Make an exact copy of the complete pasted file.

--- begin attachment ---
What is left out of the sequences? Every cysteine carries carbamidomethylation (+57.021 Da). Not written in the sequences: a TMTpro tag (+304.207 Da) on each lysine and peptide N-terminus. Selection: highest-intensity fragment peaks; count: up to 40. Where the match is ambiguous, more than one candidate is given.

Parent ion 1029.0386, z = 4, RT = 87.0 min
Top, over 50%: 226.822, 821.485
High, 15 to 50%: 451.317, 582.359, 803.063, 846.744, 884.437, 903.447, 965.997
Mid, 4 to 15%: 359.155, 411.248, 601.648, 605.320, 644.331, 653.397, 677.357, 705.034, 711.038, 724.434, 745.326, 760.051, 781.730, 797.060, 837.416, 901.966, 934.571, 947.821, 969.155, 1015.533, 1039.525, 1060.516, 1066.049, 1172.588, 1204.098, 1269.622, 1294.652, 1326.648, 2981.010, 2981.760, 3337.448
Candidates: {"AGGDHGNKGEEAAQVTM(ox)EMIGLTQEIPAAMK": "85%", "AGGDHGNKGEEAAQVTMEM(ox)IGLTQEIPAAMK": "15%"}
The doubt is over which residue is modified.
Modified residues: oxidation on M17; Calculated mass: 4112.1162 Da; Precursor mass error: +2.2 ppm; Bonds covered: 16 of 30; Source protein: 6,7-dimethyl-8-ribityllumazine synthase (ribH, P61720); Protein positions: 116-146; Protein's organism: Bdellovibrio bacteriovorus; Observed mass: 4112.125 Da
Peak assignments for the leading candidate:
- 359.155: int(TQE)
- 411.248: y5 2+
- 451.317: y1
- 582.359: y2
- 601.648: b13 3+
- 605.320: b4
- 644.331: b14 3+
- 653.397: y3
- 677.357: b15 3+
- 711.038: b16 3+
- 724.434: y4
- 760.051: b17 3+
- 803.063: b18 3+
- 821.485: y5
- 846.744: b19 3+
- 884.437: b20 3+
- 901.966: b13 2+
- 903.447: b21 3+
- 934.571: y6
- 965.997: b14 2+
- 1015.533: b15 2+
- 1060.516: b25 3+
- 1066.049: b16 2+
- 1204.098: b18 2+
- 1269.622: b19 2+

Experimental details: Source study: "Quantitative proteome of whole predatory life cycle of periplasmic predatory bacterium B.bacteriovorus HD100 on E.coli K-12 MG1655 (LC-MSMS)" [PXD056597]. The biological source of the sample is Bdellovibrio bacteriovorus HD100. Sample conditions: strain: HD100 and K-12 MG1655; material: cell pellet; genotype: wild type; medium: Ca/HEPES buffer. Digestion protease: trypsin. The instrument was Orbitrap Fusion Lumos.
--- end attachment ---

What is left out of the sequences? Every cysteine carries carbamidomethylation (+57.021 Da). Not written in the sequences: a TMTpro tag (+304.207 Da) on each lysine and peptide N-terminus. Selection: highest-intensity fragment peaks; count: up to 40. Where the match is ambiguous, more than one candidate is given.

Parent ion 1029.0386, z = 4, RT = 87.0 min
Top, over 50%: 226.822, 821.485
High, 15 to 50%: 451.317, 582.359, 803.063, 846.744, 884.437, 903.447, 965.997
Mid, 4 to 15%: 359.155, 411.248, 601.648, 605.320, 644.331, 653.397, 677.357, 705.034, 711.038, 724.434, 745.326, 760.051, 781.730, 797.060, 837.416, 901.966, 934.571, 947.821, 969.155, 1015.533, 1039.525, 1060.516, 1066.049, 1172.588, 1204.098, 1269.622, 1294.652, 1326.648, 2981.010, 2981.760, 3337.448
Candidates: {"AGGDHGNKGEEAAQVTM(ox)EMIGLTQEIPAAMK": "85%", "AGGDHGNKGEEAAQVTMEM(ox)IGLTQEIPAAMK": "15%"}
The doubt is over which residue is modified.
Modified residues: oxidation on M17; Calculated mass: 4112.1162 Da; Precursor mass error: +2.2 ppm; Bonds covered: 16 of 30; Source protein: 6,7-dimethyl-8-ribityllumazine synthase (ribH, P61720); Protein positions: 116-146; Protein's organism: Bdellovibrio bacteriovorus; Observed mass: 4112.125 Da
Peak assignments for the leading candidate:
- 359.155: int(TQE)
- 411.248: y5 2+
- 451.317: y1
- 582.359: y2
- 601.648: b13 3+
- 605.320: b4
- 644.331: b14 3+
- 653.397: y3
- 677.357: b15 3+
- 711.038: b16 3+
- 724.434: y4
- 760.051: b17 3+
- 803.063: b18 3+
- 821.485: y5
- 846.744: b19 3+
- 884.437: b20 3+
- 901.966: b13 2+
- 903.447: b21 3+
- 934.571: y6
- 965.997: b14 2+
- 1015.533: b15 2+
- 1060.516: b25 3+
- 1066.049: b16 2+
- 1204.098: b18 2+
- 1269.622: b19 2+

Experimental details: Source study: "Quantitative proteome of whole predatory life cycle of periplasmic predatory bacterium B.bacteriovorus HD100 on E.coli K-12 MG1655 (LC-MSMS)" [PXD056597]. The biological source of the sample is Bdellovibrio bacteriovorus HD100. Sample conditions: strain: HD100 and K-12 MG1655; material: cell pellet; genotype: wild type; medium: Ca/HEPES buffer. Digestion protease: trypsin. The instrument was Orbitrap Fusion Lumos.